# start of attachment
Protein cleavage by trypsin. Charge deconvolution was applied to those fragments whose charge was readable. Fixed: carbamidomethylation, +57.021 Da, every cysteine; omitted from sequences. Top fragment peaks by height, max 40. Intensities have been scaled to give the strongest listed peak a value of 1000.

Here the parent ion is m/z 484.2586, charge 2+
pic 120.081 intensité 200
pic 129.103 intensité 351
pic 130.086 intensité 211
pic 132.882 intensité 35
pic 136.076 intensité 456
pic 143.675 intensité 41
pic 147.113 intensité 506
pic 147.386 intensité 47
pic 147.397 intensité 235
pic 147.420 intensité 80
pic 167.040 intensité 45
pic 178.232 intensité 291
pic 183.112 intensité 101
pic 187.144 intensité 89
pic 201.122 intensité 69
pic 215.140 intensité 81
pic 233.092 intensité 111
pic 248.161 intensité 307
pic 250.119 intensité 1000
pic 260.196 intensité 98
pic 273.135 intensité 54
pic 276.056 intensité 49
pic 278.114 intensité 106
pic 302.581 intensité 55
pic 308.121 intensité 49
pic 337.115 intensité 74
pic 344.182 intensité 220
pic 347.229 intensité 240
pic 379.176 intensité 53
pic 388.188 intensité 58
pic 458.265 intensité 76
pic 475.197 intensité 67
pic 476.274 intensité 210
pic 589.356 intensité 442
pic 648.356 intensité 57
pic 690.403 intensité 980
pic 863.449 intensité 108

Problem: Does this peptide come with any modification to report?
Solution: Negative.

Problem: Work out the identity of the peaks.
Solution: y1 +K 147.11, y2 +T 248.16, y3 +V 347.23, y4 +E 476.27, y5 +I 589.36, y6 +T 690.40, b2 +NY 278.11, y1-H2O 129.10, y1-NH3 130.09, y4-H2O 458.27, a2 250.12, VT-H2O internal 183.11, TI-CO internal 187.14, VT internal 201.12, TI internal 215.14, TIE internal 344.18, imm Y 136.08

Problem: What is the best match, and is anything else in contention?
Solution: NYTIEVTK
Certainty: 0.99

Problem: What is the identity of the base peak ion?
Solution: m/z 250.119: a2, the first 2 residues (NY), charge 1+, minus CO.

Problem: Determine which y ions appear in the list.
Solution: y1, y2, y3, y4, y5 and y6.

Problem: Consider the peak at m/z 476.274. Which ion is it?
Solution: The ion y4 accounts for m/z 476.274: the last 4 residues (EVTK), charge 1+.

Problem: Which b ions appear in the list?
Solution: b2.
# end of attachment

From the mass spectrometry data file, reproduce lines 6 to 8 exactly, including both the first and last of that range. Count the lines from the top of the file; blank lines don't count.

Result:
pic 132.882 intensité 35
pic 136.076 intensité 456
pic 143.675 intensité 41